For example, the Deliverables indicator measures the translation quality evaluated during the execution of a project. It is based on the scores compiled from the number and the severity of the linguistic errors found per thousand of words reviewed. The Efficiency indicator measures the duration required to fix and verify defects during the development of our localized products. The Support indicator measures the support required from the internal Autodesk localization team on topics the vendor should be fully in charge of. The Service indicator reflects how the vendor performance is perceived by our internal team. It is measured on a monthly basis. By definition, a key performance indicator should be objective and fact-based. Despite its relative subjectivity, we believe this key performance indicator provides valuable insight on vendor performance and we really use it as a “360 feedback” tool. If the Deliverables and the Efficiency indicators are measuring the what, the Support and the Service indicators are targeting the how.
Other indicators are obviously monitored during the execution of localization projects. For example, we measure the ability of the vendors to meet their milestones. However, while it is important to follow such metric from an operational point of view, comparing its values between two development cycles, two products or two vendors is not relevant. We consider it as not comparable enough to qualify as a key performance indicator. Once the indicators were clarified, the next step was to define how to aggregate the data (Figure 2) and share the information with the targeted audience. We did that in two phases.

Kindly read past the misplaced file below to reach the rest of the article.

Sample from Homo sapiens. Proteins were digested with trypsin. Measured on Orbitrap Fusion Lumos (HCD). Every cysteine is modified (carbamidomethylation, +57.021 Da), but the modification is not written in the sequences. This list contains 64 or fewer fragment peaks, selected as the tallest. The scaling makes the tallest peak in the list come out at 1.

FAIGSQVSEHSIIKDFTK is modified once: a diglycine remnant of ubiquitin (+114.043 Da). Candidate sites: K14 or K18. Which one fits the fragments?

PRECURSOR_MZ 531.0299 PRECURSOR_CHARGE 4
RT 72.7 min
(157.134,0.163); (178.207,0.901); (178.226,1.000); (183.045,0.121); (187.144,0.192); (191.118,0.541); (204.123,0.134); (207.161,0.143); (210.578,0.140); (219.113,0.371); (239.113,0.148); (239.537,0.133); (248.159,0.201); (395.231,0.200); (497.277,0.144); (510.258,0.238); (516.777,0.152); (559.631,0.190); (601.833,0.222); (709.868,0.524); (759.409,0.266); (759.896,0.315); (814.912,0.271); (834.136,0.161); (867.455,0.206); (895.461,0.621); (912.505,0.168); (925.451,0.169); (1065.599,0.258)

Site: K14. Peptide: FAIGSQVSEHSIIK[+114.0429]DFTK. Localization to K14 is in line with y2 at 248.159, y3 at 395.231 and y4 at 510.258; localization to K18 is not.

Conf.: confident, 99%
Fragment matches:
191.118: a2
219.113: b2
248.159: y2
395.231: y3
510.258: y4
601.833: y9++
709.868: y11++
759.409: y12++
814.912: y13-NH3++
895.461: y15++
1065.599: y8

The first phase was to consolidate all the data required in one central database, our data mart. This phase included an audit of the data and required the development of specific procedures to extract it from every source, clean and reconcile it (including from a semantic perspective) and finally load it into this central database. The data mart guarantees a consistent usage of the information across all reports and dashboards. It helps build a single point of truth, which everyone can use to answer the same question at any moment. It is also helpful to keep a history of the data and enable multidimensional and time analysis. This first phase can take quite some time, especially if you start from scratch and have several data sources to integrate. It also requires a solid technical knowledge and a good understanding of the business. As we had built our data mart over time, we mainly had to add the data that was missing to support our vendor key performance indicators and to adapt our data model.
The second phase was to develop a dashboard to publish the information. Having everything displayed in one place helps reduce the time people spend finding the information they need, especially in a complex and heterogeneous environment. The time required to implement a dashboard depends on multiple factors: technology, expertise of the team, complexity of the data, demands from the business and so on. It took us less than a man-month to implement and publish our vendor indicator dashboard from the moment the data was available in our data mart.